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The Notch proteins constitute a family of transmembrane receptors that play a pivotal role in cellular differentiation, proliferation and apoptosis. Although it has been recognized that excess Notch signaling is potentially tumorigenic, little is known about precise mechanisms through which dysregulated Notch signaling induces neoplastic transformation. Here we demonstrate that Notch signaling has a transcriptional cross-talk with transforming growth factor-β (TGF-β) signaling, which is well characterized by its antiproliferative effects. TGF-β-mediated transcriptional responses are suppressed by constitutively active Notch1, and this inhibitory effect is canceled by introduction of transcriptional coactivator p300. We further show that this blockade of TGF-β signaling is executed by the sequestration of p300 from Smad3. Moreover, in a human cervical carcinoma cell line, CaSki, in which Notch1 is spontaneously activated, suppression of Notch1 expression with small interfering RNA significantly restores the responsiveness to TGF-β. Taken together, we propose that Notch oncoproteins promote cell growth and cancer development partly by suppressing the growth inhibitory effects of TGF-β through sequestrating p300 from Smad3. (Cancer Sci 2005; 96: 274 –283)
The Notch pathway constitutes an evolutionarily conserved signaling pathway that mediates critical cell fate decisions, such as differentiation, proliferation and apoptosis.(1,2) In addition to the fact that Notch signaling plays pivotal roles in embryonic development, and post-embryonic growth and differentiation in multiple systems such as the immune system,(3,4) substantial evidence indicates that the constitutively activated forms of Notch family proteins are involved in tumorigenesis:(5–17)Notch1/TAN-1 was originally identified as a recurrent chromosomal translocation, t(7;9)(q34; q34.3), in a human acute T-cell lymphoblastic leukemia,(5) resulting in the expression of an extracellular region-truncated form of Notch1 that is known to be constitutively active. The N-terminal truncated forms of the Notch1 and Notch2 proteins have been implicated in the transformation of rat kidney cells in cooperation with an adenoviral oncoprotein, E1A.(10,15) Activated forms of the Notch1(8) and Notch3 proteins(13) are capable of generating T-cell leukemia when retrovirally introduced into bone marrow cells that are transplanted into irradiated recipient mice. Also, Int-3, which encodes a truncated form of Notch4, has been shown to contribute to the generation of mammary carcinoma in mice.(6,11) Interestingly, recent reports have suggested that Notch1 is upregulated in Ras-transformed cells in which activation of Notch1 signaling is necessary to maintain the neoplastic phenotype.(18) Notch activation that causes human neoplasms has been shown to result not only from the truncation, based on the genetic aberration, but also Notch ligand stimulation,(18,19) suggesting that Notch activation without its own genetic abnormalities could be frequently involved in tumorigenesis.(20,21)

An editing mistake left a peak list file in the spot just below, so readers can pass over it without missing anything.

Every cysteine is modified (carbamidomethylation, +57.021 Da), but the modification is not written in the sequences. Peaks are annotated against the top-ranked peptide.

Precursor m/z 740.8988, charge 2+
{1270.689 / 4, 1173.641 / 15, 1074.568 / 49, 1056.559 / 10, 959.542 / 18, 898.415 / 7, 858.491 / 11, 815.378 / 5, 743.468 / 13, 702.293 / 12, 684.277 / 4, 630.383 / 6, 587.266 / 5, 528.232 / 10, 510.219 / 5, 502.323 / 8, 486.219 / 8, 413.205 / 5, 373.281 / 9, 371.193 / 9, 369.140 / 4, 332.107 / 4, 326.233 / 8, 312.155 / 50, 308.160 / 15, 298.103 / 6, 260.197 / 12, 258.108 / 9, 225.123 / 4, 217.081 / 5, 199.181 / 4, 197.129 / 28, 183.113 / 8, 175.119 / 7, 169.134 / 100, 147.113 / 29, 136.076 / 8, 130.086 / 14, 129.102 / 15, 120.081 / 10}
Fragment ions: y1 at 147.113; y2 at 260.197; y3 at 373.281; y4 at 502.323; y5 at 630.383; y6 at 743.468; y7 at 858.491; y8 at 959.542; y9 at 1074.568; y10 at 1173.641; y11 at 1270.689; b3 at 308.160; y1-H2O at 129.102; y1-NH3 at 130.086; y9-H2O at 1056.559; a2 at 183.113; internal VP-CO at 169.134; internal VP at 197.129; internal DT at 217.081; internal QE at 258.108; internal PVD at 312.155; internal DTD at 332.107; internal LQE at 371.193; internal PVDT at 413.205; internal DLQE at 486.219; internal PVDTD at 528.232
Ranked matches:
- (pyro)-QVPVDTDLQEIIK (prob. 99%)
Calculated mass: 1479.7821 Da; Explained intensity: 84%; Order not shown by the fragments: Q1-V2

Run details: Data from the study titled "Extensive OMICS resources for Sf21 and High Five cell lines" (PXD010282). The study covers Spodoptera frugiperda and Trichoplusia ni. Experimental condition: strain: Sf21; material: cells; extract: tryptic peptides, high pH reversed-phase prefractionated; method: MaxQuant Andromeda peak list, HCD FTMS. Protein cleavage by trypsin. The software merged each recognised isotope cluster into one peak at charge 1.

Despite rapidly accumulating information about the Notch signaling system, little is known about the mechanism through which excess Notch signaling triggers cellular transformation. One of the clues to this issue is the fact that Notch serves as an adaptor for molecules involved in transcriptional machinery, among which we focus on p300,(22) one of the most common transcriptional coactivator proteins.
The p300 protein interacts with molecules functioning in multiple signaling pathways. Transforming growth factor-β (TGF-β) also uses p300 through activated Smad3.(23,24) TGF-β inhibits proliferation of a wide range of cells including epithelial, endothelial and hematopoietic cells. It plays an important role in controlling tumor development, and its signaling constitutes one of the tumor-suppressor pathways.(25–27) Smads are a class of proteins that function as intracellular signaling effectors for the TGF-β surperfamily, which includes TGF-β, activins and bone morphogenetic proteins (BMP).(28,29) Smad2 and Smad3 are directly phosphorylated by the type I TGF-β receptor in response to TGF-β, leading to formation of heteromeric complexes with Smad4, and are then translocated into the nucleus where they bind to the TGF-β-responsive regulatory sequences, either directly through the Smad-binding elements or in conjugation with other sequence-specific DNA-binding proteins.(30–32) It is suggested that p300 forms the bridge between the Smad complex and the transcriptional apparatus.
Here we show that constitutively active Notch1, consisting of the intracellular domain alone (ICN1), inhibits the antiproliferative activity of TGF-β via the sequestration of p300 from Smad3. We propose that conferring resistance to TGF-β signaling may, in part, be attributed to a mechanism of Notch-induced neoplastic transformation.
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In this study, we have demonstrated a transcriptional cross-talk between the Notch and TGF-β signaling pathways. Because Smad proteins are important tumor suppressors, the ability of active Notch1 (ICN1) to repress TGF-β signaling could be responsible, at least partially, for the transforming activity of Notch. A recent study has reported that ICN1 blocks TGF-β-mediated growth arrest in epithelial cells.(41) In that context, ICN1 deregulates expression of c-Myc and thereby renders epithelial cells resistant to growth-inhibitory signals, suggesting a novel link between Notch and cell cycle control. In the experiments described here, we show another mechanism explaining the antagonism between the Notch and TGF-β signaling systems, that is, repression of TGF-β-mediated signaling through sequestration of coactivator p300 by ICN1, which is apparently independent from the mechanism demonstrated by Rao and Kadesch.(41)